Description: Erect bushes, usually with a narrow base. Individuals living in deep reef walls are made of irregular tubes arising from one another. Size may reach 50 or more cm in height and 5-10 cm in width. Sometimes there are massive individuals, wider than taller. The surface is strongly corrugated to lamellate, with hispid ridges aligned predominantly upwards, but often or in parts becoming irregularly honeycombed. The pinacoderm is rather lustrous stretched in between ridges. Oscules are scattered or at the end of tubular projections, usually with an organic, non-transparent collar. Color bright orange to orange-yellow. Consistency toughly compressible, but the tissue is easily squeezed out when handled. Skeleton as plumose spongin-enforced spicule tracts, 1-5 spicules thick, which ascend and diverge radially from the center; they are interconnected by clean sponge bridges or single spicules, forming a vertically elongated reticulation of 50-80 µm wide fibers with 40-150 µm wide meshes, which become more rectangular to square towards the surface. The peripheral skeleton is more dense and confused, with spongin only binding spicule ends. At the surface, erect spicules support a thick, organic pinacoderm 50-300 µm thick. Spicules are curved styles in two size categories, often strongly pithed by a middle canal. Styles I, thin to stout, 230-420 µm long by 2.5 to 15 µm wide, with smooth heads and short, acute, to mammiform, to blunt tips; a few of these blunt ends become almost to totally round, appearing as strongyles. Styles II, long and slender, scarce, 520-650 µm long by 4-8 µm wide. One specimen had a few oxea in two size categories, one of about the same size of the styles I (280-350 by 4-12.5 µm), as if they were modifications, and another very similar to those of other Axinella, with slightly asymmetric ends, larger than the styles I (480-490 by 10-12.5 µm); it could not be ascertained whether these were contamination or variably present.
Notes: This is usually a deep reef species, living both in exposed horizontal or inclined substratum, as well as in vertical or overhanging deep reef walls. This species was originally described under genus Teichaxinella de Laubenfels, 1936. It was synonymized to Axinella corrugata (George & Wilson, 1919), also pictured here, by Alvarez et al., (1998), but upon closer comparison of co-existing specimens in the Bahamas, we consider them different and decided to maintain A. morchella as a good species. A. corrugata has a less lustrous surface, with usually smoother lamellar ridges, and always has slightly asymmetric oxea in addition to the two categories of styles; its skeleton has less spongin. When found together, they are clearly different in aspect and texture. Because of the synonymy, material of A. morchella has probably been collected instead of the real A. corrugata for several natural product chemistry studies (e.g., Wilson et al., 1999) and their biotechnological production (e.g., Duckworth et al., 2003) involving this species. Indeed, this may be the case for material of A. corrugata from the molecular systematics studies of Gazave et al. (2010) and Morrow et al. (2012) (also included in Redmond et al., 2013). These studies found that A. corrugata and other species of the genus Axinella are not closely related to the type species of the genus Axinella, A. polypoides (Schmidt, 1862). In fact, the most recent 18S Ribosomal DNA phylogenetic tree (Redmond et al., 2013, fig. 12) shows the samples of Axinella corrugata falling in two distinct clades. One clade contains the samples from Bocas del Toro, Panama, and the other contains a sample from the Bahamas and a sample from the Florida Keys (and another of unknown origin; see Redmond et al., 2013, file 019 of the supplemental material). As it appears that A. morchella does not occur in Bocas del Toro and the Southern Caribbean (pers. obs. S.Z.), the samples from this locality are probably the real A. corrugata; the material from the other clade could thus belong to A. morchella. At any rate, the vouchers of the above-mentioned molecular analyses need to be reexamined to determine their real identity. The generic placement of this species also needs to be reassessed in light of the clade within which it falls. We thus maintain Axinella while the generic issue is clarified.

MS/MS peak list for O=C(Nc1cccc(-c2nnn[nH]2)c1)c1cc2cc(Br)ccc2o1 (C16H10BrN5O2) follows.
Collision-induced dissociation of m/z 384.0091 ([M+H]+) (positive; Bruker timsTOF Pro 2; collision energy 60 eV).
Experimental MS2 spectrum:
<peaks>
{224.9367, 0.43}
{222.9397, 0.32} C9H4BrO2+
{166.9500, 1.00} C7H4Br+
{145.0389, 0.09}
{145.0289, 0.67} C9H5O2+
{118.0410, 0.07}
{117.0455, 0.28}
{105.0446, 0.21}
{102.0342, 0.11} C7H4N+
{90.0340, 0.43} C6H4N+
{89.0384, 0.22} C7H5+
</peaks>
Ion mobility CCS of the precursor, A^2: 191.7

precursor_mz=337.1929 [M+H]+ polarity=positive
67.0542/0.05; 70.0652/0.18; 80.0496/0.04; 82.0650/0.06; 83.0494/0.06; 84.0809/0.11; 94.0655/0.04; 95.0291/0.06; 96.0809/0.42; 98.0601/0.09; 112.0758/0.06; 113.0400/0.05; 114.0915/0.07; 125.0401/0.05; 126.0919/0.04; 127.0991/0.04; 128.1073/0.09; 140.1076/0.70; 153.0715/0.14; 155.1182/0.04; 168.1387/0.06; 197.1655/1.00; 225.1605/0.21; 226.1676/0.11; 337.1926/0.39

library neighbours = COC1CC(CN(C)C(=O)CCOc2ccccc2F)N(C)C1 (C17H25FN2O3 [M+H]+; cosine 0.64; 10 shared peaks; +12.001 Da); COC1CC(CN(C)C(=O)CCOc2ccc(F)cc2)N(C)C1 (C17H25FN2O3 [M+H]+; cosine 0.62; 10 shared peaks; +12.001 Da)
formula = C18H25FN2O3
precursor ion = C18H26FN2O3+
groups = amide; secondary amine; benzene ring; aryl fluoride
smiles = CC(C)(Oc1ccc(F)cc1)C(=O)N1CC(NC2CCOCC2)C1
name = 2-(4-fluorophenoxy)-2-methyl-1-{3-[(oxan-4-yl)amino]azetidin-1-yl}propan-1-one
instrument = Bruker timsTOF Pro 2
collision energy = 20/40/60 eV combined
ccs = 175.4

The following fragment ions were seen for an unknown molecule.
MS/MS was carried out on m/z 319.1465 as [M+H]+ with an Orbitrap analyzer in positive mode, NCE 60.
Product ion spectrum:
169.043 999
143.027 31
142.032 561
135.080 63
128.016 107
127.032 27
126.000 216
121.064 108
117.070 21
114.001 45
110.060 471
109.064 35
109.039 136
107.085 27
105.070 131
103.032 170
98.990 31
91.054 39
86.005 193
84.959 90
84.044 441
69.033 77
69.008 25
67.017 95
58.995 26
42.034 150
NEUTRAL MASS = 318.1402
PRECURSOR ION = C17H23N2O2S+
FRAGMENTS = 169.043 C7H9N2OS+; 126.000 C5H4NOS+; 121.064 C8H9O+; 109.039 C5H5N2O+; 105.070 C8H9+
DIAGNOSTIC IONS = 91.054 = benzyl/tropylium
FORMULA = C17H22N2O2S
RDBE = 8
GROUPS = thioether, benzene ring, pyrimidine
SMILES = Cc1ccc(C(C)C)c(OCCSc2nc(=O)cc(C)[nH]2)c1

Stylissa caribica Lehnert & van Soest, 1998 is very probably a junior synonym of A. morchella. The body characteristics, skeleton and spicules, as well as the photo presented in the original description match our material. Comparisons of types would be needed to confirm this. We used this name in earlier versions of this catalogue.
Author Reference: (Wiedenmayer, 1977)
Link: World Porifera Database